neighborhood. White flight was basically which meant whites leaving the
neighborhood such as Bedford-Stuyvesant due to real estate agents blockbusting
and speculation. Blockbusting was the real estate agents that go to the white
home owners and tell that that a black family will be moving in the neighborhood.
And that they should sell their property now as they can still get decent
money, where once the black moves in they will lose money which caused the
whites to flee. Speculators made a lot of money from each property they had
purchased and later sold. For example, in the 1960’s speculators who would’ve
acquired “brownstones”10 (Newfield, 800) for $12,000 was sold to
many negro families who paid as much as $20,000. The real estate agents played
on the white home owners fears of losing their savings or home investment and
thus promoted false economic crisis. “At the turn of the century
Bedford-Stuyvesant was an elite, white, middle-class community.” (Newfield, 800) All this changed a lot after the community was hit with
the second wave during World War II. The whites had mostly held the Brooklyn
Navy Yard jobs and neighborhood pretty much hit rock bottom as the yard closed
down. “The history of race relations in America changed on July 16, 1964.”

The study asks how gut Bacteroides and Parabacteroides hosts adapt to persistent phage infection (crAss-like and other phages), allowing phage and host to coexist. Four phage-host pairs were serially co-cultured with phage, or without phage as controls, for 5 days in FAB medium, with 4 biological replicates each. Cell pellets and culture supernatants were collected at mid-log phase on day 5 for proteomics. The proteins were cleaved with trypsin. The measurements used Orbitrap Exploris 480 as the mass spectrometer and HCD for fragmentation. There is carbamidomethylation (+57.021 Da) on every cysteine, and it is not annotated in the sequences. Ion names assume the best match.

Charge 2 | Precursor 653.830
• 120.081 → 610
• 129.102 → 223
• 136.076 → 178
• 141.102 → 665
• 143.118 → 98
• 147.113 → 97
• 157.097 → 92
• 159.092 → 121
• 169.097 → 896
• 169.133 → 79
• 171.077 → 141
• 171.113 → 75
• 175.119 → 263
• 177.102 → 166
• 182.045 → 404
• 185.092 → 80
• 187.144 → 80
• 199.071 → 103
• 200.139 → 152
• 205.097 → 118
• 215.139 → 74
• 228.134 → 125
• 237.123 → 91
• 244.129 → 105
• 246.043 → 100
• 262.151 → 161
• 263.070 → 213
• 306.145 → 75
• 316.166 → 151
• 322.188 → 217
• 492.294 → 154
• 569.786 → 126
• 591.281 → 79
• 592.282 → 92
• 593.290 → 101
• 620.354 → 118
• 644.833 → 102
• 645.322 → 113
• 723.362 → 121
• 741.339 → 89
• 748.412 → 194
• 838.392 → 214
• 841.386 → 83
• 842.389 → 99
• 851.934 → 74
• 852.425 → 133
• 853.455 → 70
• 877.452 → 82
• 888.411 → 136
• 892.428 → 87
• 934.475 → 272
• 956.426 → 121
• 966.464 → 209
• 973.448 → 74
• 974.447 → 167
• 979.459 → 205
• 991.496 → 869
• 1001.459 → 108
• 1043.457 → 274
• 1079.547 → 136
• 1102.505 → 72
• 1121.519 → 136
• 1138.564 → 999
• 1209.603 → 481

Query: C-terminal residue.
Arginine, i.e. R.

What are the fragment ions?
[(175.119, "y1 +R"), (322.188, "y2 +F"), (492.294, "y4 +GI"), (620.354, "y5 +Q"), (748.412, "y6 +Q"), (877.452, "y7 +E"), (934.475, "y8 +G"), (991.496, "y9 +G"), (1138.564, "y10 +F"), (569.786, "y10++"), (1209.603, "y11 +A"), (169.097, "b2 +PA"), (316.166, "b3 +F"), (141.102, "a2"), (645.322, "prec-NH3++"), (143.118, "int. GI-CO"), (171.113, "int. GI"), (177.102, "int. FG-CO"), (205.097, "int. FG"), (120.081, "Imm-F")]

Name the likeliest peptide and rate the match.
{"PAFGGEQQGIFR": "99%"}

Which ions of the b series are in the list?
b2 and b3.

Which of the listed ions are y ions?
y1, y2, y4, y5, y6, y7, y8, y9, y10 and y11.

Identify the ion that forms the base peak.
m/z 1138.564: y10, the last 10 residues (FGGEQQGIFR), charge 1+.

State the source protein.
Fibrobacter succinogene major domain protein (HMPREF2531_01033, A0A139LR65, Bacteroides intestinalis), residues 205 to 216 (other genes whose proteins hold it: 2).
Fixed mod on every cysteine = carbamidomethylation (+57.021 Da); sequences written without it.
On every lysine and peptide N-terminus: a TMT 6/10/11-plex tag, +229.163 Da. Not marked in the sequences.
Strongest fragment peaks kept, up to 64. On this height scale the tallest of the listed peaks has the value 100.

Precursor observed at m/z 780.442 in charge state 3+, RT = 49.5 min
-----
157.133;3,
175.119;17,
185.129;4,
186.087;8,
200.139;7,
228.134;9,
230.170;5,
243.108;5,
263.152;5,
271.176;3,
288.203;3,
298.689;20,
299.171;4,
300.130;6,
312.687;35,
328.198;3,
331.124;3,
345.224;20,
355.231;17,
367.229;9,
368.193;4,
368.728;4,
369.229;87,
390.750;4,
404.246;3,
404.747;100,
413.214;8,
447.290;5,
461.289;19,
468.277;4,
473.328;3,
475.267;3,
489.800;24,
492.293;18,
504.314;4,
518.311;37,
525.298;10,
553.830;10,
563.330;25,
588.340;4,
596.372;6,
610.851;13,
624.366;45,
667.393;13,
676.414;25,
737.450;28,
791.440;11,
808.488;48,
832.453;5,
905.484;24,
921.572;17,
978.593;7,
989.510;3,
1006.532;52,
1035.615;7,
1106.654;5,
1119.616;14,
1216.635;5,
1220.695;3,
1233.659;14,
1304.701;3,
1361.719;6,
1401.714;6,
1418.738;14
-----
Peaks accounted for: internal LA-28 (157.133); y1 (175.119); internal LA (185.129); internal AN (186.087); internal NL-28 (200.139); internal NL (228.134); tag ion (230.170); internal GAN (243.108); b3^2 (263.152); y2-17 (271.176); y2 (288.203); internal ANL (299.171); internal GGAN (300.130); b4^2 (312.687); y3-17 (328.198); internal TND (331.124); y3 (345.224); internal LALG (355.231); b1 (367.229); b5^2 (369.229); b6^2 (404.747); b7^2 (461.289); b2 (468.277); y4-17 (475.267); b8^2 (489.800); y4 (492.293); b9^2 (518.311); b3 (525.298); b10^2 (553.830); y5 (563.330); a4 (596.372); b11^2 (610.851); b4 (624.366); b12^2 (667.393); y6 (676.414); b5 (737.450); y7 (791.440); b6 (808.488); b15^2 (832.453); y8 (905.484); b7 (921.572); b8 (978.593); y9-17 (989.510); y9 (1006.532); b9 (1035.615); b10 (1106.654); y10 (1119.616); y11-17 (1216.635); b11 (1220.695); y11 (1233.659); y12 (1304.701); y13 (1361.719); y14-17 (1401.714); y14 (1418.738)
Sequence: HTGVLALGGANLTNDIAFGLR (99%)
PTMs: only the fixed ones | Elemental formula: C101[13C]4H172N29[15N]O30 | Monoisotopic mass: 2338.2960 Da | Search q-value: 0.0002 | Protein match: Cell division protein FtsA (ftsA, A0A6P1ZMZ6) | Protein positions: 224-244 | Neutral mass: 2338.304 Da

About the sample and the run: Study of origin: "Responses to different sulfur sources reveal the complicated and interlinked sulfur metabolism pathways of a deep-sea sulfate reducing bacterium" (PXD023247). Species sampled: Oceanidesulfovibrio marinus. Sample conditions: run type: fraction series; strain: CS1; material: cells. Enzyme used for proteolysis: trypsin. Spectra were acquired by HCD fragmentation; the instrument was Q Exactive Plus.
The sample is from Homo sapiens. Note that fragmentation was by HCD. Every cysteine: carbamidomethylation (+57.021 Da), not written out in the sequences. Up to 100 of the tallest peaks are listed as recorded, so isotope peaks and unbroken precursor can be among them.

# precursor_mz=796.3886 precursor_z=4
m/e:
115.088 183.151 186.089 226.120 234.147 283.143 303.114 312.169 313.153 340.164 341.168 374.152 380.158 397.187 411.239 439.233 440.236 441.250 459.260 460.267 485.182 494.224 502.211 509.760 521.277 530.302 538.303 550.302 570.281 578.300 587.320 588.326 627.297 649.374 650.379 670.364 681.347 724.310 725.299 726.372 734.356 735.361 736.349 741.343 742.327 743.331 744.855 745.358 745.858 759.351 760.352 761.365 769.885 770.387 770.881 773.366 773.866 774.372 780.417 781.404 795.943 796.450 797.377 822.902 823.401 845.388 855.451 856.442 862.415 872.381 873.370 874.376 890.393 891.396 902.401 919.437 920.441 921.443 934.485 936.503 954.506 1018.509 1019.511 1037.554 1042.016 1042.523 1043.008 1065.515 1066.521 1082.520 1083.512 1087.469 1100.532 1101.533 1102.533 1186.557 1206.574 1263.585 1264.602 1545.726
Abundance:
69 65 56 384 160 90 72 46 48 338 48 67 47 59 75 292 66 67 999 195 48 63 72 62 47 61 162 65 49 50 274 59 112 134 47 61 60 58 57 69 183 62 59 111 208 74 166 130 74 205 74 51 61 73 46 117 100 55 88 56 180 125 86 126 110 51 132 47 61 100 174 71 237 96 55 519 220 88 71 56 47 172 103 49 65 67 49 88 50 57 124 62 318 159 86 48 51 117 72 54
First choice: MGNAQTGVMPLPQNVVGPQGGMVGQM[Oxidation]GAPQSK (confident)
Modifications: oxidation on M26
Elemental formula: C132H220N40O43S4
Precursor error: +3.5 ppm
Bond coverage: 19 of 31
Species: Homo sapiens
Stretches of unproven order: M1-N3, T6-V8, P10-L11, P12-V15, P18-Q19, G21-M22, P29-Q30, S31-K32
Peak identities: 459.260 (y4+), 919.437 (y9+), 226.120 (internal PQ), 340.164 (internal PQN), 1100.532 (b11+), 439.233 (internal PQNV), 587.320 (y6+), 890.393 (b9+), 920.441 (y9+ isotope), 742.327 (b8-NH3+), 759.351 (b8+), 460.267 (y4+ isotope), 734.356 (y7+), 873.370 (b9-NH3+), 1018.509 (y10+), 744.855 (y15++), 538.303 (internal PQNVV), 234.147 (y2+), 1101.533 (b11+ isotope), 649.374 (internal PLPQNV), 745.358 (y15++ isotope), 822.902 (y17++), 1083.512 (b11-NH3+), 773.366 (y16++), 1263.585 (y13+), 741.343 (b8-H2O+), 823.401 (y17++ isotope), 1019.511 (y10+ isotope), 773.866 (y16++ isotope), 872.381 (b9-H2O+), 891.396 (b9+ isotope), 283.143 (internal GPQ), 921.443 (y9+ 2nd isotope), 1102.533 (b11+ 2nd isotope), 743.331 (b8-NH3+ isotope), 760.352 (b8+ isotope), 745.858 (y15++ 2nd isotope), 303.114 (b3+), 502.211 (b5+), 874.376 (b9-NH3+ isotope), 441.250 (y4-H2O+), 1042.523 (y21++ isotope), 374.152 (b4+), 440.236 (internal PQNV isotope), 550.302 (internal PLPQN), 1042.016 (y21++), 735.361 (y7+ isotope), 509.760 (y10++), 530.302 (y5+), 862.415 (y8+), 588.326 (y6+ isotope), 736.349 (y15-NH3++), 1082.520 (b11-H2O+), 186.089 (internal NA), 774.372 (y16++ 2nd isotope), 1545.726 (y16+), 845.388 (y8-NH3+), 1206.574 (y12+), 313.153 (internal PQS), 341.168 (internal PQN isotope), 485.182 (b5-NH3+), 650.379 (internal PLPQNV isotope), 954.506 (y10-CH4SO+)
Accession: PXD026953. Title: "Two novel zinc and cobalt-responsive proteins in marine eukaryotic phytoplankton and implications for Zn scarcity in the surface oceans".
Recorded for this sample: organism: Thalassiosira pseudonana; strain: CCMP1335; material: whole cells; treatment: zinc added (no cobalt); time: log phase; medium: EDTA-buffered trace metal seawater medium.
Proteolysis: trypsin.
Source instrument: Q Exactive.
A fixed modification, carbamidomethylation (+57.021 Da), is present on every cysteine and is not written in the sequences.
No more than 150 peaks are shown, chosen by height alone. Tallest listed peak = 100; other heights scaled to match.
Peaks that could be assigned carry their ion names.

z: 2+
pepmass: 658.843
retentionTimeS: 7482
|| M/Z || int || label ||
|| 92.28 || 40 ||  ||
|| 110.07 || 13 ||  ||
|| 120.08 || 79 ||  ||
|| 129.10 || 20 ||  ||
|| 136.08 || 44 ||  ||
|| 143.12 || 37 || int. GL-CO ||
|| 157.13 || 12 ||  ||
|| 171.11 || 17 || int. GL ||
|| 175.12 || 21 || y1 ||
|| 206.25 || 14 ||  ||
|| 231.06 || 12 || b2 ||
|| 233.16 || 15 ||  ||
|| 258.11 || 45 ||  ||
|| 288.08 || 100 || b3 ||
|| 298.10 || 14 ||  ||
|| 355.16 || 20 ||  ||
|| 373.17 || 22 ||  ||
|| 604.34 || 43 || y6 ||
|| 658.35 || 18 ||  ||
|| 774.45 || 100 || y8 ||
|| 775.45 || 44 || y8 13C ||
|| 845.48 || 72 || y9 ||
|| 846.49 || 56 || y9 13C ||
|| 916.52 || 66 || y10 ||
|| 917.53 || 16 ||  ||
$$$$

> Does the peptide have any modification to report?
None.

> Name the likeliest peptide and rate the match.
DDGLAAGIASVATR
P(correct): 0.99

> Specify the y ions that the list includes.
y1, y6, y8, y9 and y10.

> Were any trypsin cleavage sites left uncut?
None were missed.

(Newfield, 801) James Powell, a fifteen-year-old black boy was shot on that day
by an off duty, white police officer on the streets of Manhattan. This death
“signaled the end of the civil rights movement and the beginning of the long, hot
summers.” (Newfield, 800) As stated in the text, rioting had broken out on the
streets of Harlem which led to looting, vandalism, and violence. This response
was the result of all the years of economic oppression and frustration of the
black community. 

             In Fifth Avenue, Uptown by James Baldwin
we read about an African American writer’s opinion regarding the projects in
Harlem, New York during the 1960s. He talks as to how the community was so well
connected, and the grocery store gave “credit”4 (Baldwin, 742) to those that
lived on paycheck to paycheck. In other words, one can feed their family due to
the grocer’s courtesy and paying for the food once their check came in. It also
states that the projects were hated in Harlem”, almost as much as the police,
and this is saying a great deal.” (Baldwin, 745) The reasons being, as they
both revealed”, unbearably the real attitude of the white world.” (Baldwin,
745) He says that the blacks don’t escape the Jim Crow”, they do not move to
New York, they move to Harlem.” (Baldwin, 748) These ghettos, a part of a city
where a minority or group lives in, particularly because of social and or
economic pressure is the proof of that. Baldwin is trying to say that the
blacks are placed in these ghettos were victimized economically in variety of
ways from the rent to the prices of Harlem goods compared with, to the “quality
with those downtown.” (Baldwin, 745) He also says that those who managed to
“get off this block have only got as far as a more respectable ghetto.”
(Baldwin, 745) Meaning they encounter the same restrictions but now in the form